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Xavier University Ateneo de Cagayan

School of Business and Management

Doctor in Business Management




The reading started with the concept that : The research process usually starts with a broad area

of interest, the initial problem that the researcher wishes to study. From this I can infer that a clear

personal motivation such as a topic that draws ones interest or curiosity is key to making a good research

or study. Further, a research starts with a problem. A problem in this perspective is something that needs to

be resolved or explained or addressed. Hence, from the above initial statement, I have the initial

understanding that the initial approach to research is having the motivation to find a solution or an


From the above-initial realization the researcher has to narrow the question down to one that can

reasonably be studied in a research project. It has always been said that in life one cannot solve all

problems nor can one find all the answers. This is also true to research, thus the author advises to narrow

down the concept by having focus questions. By narrowing down the topic and zoning in on focus

questions, the broad problem or concern is being peeled off with the less important and unrealistic chaffed

off in order to arrive at the core issue that is specific, measurable, attainable, realistic and time-bound.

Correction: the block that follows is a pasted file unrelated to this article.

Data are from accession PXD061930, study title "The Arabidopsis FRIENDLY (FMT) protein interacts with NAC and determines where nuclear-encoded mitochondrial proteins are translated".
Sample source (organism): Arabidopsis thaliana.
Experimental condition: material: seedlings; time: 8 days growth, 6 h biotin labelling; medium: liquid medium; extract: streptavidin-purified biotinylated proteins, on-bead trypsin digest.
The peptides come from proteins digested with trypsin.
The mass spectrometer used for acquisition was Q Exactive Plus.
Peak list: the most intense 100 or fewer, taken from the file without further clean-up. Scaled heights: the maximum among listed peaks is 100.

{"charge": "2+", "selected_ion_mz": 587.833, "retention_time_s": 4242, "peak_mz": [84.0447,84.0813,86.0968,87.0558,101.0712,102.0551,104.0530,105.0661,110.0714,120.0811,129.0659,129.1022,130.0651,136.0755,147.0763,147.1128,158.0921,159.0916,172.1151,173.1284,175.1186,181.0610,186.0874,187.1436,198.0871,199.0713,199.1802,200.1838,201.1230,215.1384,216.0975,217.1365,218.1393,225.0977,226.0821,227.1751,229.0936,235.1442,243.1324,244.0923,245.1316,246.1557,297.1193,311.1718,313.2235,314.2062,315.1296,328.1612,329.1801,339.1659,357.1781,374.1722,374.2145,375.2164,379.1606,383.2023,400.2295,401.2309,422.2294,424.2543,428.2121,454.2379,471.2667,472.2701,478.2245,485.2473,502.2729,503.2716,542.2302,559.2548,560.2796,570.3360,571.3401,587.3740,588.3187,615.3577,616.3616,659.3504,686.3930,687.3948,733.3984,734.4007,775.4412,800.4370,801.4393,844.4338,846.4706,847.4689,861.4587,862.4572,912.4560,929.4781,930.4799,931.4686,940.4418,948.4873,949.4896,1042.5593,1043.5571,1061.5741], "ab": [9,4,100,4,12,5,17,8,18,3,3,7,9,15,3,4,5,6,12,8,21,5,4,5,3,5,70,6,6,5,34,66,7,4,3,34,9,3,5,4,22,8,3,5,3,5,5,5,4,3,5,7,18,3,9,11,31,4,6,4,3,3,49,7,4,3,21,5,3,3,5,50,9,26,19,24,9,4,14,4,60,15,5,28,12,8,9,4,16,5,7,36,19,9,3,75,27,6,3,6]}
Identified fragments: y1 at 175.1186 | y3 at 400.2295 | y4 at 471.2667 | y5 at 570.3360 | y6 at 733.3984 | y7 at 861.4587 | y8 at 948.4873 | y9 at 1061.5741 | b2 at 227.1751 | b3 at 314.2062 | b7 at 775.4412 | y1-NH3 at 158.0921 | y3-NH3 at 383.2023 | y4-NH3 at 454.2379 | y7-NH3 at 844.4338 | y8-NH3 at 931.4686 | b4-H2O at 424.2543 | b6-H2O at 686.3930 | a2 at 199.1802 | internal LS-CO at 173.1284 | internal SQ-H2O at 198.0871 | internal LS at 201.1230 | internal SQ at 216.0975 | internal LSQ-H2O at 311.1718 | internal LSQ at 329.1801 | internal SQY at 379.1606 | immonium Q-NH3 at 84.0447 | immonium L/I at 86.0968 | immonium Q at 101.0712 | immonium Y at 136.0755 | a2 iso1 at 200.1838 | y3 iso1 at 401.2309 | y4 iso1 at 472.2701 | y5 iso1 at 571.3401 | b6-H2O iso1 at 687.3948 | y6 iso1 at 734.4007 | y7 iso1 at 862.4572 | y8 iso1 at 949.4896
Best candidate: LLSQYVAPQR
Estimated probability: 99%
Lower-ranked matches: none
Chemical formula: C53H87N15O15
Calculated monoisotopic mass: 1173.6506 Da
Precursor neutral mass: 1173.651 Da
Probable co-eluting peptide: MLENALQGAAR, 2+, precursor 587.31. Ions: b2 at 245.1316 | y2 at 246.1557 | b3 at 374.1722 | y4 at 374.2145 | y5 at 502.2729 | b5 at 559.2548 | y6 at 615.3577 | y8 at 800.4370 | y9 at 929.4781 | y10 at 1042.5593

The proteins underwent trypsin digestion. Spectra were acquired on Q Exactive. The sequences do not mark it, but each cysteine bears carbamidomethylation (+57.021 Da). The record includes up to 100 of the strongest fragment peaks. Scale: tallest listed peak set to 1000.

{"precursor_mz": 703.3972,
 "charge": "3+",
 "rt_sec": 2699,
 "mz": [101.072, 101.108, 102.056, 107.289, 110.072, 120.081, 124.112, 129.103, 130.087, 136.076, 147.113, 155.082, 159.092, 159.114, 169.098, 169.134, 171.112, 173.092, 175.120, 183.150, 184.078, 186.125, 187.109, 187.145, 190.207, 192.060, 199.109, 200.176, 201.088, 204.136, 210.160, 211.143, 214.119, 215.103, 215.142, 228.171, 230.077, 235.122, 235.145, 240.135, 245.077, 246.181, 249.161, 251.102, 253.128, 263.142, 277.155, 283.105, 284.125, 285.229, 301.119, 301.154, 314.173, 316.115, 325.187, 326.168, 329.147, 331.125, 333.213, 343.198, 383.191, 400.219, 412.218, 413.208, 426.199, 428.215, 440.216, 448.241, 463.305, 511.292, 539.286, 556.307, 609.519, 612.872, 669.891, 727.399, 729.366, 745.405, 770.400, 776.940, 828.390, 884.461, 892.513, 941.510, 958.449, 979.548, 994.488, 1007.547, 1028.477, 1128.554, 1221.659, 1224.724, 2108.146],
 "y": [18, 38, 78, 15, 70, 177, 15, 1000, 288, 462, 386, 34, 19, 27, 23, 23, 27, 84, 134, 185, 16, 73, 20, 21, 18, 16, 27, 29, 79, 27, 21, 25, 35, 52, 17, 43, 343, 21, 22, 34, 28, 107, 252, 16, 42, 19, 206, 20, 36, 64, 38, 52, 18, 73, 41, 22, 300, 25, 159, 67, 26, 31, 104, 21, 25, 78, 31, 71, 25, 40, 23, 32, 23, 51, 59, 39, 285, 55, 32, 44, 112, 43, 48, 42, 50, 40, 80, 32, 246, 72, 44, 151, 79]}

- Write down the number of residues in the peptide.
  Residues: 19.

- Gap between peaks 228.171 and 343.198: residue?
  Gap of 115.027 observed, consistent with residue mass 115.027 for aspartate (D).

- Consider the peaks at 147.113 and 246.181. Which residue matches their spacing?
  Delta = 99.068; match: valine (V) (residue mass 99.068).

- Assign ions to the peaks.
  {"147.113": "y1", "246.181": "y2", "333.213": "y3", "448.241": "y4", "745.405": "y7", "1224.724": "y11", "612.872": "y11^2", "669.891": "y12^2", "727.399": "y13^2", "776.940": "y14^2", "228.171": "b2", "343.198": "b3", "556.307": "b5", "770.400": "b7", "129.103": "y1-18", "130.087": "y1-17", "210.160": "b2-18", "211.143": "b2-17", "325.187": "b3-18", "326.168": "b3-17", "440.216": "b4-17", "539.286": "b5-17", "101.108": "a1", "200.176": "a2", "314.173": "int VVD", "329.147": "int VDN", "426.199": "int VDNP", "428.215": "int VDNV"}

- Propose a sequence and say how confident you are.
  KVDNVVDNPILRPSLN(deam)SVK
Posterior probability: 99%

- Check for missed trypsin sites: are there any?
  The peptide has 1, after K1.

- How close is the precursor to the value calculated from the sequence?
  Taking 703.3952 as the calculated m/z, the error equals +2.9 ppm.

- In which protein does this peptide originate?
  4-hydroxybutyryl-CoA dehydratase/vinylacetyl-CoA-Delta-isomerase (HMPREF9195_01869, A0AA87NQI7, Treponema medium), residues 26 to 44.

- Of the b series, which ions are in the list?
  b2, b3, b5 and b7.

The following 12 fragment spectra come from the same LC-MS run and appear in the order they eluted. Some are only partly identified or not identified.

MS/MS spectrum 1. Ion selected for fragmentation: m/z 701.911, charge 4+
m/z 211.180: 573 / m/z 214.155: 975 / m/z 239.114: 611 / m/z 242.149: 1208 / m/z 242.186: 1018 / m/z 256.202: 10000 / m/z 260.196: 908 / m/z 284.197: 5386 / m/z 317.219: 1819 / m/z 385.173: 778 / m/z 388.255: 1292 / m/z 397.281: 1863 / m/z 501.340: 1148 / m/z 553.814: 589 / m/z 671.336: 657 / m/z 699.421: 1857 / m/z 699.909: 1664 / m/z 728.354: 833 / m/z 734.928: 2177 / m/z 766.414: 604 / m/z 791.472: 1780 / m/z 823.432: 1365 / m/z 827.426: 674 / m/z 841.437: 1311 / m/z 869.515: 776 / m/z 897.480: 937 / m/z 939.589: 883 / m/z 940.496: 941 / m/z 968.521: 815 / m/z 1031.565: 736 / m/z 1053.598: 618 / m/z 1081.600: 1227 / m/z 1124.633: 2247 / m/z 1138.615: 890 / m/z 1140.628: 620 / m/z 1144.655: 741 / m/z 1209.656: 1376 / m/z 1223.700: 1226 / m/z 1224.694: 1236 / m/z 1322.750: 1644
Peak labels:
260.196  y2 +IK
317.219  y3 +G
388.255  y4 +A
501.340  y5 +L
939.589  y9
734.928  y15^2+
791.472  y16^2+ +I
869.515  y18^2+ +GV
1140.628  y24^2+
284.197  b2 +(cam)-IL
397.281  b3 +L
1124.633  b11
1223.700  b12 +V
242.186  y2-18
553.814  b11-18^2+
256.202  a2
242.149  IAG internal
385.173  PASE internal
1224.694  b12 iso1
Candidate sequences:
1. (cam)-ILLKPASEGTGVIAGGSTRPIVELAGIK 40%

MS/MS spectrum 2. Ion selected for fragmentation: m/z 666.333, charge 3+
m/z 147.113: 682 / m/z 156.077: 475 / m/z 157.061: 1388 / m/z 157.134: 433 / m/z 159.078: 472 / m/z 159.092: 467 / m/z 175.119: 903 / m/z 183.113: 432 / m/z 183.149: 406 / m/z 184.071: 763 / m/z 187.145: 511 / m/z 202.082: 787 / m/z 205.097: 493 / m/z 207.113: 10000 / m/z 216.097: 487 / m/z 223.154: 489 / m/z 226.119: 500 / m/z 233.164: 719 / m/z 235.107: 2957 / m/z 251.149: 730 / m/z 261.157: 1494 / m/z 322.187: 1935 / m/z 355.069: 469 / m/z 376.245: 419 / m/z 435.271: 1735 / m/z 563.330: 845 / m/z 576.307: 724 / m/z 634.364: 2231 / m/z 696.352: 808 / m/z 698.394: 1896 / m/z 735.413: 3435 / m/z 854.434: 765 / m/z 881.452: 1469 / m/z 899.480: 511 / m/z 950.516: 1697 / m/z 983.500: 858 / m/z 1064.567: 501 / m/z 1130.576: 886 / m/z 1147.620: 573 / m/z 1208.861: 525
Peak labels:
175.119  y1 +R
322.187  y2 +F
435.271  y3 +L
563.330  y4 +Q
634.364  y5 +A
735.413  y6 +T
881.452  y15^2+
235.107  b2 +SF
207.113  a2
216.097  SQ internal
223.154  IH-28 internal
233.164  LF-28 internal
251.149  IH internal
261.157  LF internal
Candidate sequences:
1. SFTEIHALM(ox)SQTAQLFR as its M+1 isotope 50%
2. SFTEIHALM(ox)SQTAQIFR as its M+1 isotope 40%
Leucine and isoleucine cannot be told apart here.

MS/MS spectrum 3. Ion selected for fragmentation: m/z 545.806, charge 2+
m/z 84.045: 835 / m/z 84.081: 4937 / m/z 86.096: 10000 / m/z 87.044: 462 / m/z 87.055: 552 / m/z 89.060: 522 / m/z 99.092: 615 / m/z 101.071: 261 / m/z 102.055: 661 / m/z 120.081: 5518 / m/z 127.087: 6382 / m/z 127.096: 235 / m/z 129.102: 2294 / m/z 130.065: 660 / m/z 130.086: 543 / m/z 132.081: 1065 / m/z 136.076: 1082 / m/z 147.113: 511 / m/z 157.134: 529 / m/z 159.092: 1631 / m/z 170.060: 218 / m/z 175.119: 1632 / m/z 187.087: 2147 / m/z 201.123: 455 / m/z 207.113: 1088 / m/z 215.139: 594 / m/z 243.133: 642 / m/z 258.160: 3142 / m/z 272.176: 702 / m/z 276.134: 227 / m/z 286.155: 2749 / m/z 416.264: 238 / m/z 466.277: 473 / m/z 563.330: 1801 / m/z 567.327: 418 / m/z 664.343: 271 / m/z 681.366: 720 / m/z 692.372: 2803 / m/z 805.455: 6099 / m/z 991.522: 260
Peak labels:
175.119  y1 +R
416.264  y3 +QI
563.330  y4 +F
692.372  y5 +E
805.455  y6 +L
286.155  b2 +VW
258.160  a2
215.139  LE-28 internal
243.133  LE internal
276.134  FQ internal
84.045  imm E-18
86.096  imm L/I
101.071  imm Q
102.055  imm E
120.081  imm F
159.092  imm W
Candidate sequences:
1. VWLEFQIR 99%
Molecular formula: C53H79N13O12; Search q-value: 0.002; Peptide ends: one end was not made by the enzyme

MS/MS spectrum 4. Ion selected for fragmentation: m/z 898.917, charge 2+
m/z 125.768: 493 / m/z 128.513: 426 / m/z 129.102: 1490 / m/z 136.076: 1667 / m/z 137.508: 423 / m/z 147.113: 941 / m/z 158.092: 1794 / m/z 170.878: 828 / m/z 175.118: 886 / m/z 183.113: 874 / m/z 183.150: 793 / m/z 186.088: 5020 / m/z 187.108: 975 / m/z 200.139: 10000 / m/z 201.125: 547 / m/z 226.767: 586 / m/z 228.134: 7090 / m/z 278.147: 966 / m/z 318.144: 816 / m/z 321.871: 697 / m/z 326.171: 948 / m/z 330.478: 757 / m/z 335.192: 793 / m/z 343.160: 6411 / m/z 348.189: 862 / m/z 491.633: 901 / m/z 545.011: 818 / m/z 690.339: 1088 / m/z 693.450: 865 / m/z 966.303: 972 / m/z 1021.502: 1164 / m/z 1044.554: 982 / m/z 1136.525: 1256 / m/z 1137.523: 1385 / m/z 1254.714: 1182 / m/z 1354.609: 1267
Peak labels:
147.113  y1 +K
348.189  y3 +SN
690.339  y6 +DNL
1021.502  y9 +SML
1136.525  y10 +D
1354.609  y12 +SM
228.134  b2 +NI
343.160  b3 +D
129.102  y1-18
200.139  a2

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Looking at the hour-glass model, what follows is making observations and analyses, and drawing

conclusion/s and like a full circle going back to the beginning of revisiting the focus questions with the goal

that at this time at the end of the research, the researcher has come up with research. I do believe that

aside from its shape, the hourglass model also tells us of factors such as time, measures, and of

vulnerabilities and element of fragility that comes with research and leads me to the conclusion that

research comes with it am immense responsibility to truth, to integrity and to creating influence and impact.

The paper also discusses about two schools of Induction and Deduction. Deductive reasoning works

from the more general to the more specific. It starts with a theory then narrowed that down into more

specific hypotheses collect observations then eventually a confirmation (or not) of our original theories.

Inductive reasoning works the other way. It begins with specific observations and measures, then

formulate some tentative hypotheses and finally end up developing some general conclusions or theories.

According to the author, in research one can do either or both ways. I agree with this. In the quest for truth

or in finding answers to questions, we normally use various if not any means to arrive at our destinations.

Relating this to scientific research, the choice or choices of method would depend on what will work best

according to the objectives and according to the circumstances surrounding the research activities.

Lastly, I would want to reflect on the discussion on Positivism and Post-positivism. Positivism relies on

readily observable data or empirical data in the pursuit of truth. Personally, I am more of the post-positivism

believer. I am convinced that our senses are not everything. Though objectivity is key to finding solutions,

experiences unique to individuals can also be a basis in arriving at answers. At times they could be more

valuable than that which the eyes can see and the pen can record. With this, Research is faced with a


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